The Ford BA Falcon is a full-size car, produced by the Ford Motor Company of Australia, between September 2002 and October 2005. The exterior styling of the BA was a substantial revision of that used for the preceding AU model. A new independent rear suspension setup was fitted to all sedan derivatives, and the engine and transmission received further upgrades. In late 2004, Ford introduced a Mark II update, bringing subtle styling and mechanical changes, and twelve months after that, replaced the BA with the BF. The model's market share briefly topped that of its chief competitor, the Holden Commodore on two occasions, but have failed to match those of the record-breaking EL Falcon. In the final months of 2002, the BA model received the influential Wheels Car of the Year award, breaking a 36-year drought. The BA also won four consecutive Australia's Best Cars awards, spanning three years.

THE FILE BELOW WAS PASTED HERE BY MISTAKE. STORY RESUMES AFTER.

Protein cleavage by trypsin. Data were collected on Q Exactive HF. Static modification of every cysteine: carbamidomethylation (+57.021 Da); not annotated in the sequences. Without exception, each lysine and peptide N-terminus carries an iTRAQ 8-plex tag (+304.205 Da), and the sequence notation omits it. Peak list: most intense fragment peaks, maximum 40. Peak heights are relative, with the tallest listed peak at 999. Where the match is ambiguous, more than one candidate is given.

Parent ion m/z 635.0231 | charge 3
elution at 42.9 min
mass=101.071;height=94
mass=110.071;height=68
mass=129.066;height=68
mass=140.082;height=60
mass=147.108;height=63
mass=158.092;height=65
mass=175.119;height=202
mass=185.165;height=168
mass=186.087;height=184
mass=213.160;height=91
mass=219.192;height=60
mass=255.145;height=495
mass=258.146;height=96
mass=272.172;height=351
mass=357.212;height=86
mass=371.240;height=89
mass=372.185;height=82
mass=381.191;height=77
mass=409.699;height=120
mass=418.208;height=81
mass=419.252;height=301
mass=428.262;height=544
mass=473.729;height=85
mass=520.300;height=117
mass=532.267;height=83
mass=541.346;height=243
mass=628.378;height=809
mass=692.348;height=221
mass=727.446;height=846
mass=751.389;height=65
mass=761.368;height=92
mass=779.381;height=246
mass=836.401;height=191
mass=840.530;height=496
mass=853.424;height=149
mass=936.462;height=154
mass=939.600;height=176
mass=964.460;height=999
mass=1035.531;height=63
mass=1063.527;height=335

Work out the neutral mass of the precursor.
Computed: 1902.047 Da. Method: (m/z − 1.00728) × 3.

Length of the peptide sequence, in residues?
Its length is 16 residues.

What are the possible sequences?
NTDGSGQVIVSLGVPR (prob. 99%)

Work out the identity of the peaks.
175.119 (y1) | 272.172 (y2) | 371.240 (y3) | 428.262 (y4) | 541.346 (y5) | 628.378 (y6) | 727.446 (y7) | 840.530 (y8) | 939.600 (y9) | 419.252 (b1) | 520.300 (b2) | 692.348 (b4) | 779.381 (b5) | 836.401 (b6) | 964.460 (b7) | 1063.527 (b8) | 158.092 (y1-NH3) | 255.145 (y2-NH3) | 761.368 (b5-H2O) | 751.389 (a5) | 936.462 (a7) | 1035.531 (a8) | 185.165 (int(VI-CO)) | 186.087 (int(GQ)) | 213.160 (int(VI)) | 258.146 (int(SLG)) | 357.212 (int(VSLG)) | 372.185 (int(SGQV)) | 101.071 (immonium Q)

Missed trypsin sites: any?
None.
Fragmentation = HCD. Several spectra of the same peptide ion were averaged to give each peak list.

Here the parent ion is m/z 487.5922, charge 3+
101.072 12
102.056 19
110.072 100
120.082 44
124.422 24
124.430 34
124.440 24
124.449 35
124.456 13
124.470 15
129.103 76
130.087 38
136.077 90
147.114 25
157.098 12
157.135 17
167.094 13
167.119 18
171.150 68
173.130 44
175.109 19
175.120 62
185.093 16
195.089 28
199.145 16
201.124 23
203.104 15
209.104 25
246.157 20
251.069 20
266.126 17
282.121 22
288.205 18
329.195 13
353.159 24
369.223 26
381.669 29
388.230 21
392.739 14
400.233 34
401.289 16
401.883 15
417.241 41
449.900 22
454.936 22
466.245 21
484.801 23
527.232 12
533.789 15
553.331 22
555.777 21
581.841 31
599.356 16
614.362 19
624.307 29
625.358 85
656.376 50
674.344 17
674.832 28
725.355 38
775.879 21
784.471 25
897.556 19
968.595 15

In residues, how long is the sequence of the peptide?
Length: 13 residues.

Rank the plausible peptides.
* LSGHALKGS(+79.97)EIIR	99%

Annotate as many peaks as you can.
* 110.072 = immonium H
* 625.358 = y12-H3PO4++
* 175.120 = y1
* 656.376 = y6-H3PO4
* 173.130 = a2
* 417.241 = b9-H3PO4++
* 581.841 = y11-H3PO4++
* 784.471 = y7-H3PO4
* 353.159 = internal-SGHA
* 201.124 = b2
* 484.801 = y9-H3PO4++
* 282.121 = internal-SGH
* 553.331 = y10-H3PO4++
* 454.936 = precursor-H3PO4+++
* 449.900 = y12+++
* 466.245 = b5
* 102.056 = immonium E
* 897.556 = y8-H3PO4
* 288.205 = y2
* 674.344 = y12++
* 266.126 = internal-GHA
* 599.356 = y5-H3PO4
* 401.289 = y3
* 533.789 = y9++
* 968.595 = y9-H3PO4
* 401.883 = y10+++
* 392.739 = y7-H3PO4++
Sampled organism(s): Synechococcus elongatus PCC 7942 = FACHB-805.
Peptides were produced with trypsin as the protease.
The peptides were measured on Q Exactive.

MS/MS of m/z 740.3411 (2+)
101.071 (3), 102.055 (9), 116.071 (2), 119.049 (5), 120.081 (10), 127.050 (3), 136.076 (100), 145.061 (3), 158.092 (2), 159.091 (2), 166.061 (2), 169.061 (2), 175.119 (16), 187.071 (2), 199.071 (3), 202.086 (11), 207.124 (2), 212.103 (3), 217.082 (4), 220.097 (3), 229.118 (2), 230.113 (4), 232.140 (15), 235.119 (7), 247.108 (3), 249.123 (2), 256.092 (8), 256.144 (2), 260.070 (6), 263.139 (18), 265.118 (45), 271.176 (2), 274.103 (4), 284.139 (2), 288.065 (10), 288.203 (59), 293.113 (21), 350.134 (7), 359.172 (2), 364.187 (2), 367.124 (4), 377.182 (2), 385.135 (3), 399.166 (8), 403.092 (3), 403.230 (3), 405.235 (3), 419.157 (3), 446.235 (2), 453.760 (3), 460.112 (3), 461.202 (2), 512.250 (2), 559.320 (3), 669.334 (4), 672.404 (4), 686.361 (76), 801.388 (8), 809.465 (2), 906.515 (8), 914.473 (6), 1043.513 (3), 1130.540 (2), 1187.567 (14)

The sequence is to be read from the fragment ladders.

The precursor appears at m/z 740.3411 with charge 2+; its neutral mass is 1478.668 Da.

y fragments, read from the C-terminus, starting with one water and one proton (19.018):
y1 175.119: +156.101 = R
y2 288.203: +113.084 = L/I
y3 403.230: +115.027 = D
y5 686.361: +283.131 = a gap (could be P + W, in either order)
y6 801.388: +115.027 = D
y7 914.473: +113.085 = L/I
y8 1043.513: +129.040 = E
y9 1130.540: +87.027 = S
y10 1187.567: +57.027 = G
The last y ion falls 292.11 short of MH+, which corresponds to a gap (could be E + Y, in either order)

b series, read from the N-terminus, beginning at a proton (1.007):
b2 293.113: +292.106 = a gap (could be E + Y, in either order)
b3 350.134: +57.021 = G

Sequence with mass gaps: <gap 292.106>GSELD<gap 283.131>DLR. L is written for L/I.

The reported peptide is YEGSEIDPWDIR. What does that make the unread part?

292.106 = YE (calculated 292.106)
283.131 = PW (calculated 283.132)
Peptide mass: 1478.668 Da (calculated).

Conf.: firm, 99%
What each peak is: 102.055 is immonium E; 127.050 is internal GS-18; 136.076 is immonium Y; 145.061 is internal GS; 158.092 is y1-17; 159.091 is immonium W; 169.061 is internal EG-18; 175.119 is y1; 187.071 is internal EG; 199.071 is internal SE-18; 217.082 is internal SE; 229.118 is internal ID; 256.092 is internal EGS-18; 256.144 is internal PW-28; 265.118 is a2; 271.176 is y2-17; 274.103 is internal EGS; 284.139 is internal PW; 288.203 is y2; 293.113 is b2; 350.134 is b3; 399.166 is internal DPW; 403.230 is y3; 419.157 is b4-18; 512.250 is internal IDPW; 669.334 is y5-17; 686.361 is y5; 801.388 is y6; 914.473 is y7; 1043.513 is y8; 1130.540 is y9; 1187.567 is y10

Development and design
The BA model represented a AU$500 million investment, and 24,000 hours of engine and durability testing. Germany's Nürburgring test track was used for some suspension testing. The anti-lock brakes and Electronic Stability Control were calibrated in Sweden, as well as Australia.
Exterior styling was led by design director Scott Strong, then chief designer for Ford Australia. After Strong departed from operations at Ford in 2001, Simon Butterworth took over this role. Ford Australia's intention was to create a European influence for the vehicle, whereby most aspects of the AU's "New Edge" design would be revised. The result was a significant update of the existing AU body shell, rather than a completely new design. The BA model introduced an integrated aerial in the car's rear window, instead of the conventional retractable antenna. The aerial placement improved the vehicle's aerodynamics and ended the breakage issues that had plagued the retractable type found on previous models. Interestingly, interference from the engine did not affect the radio reception.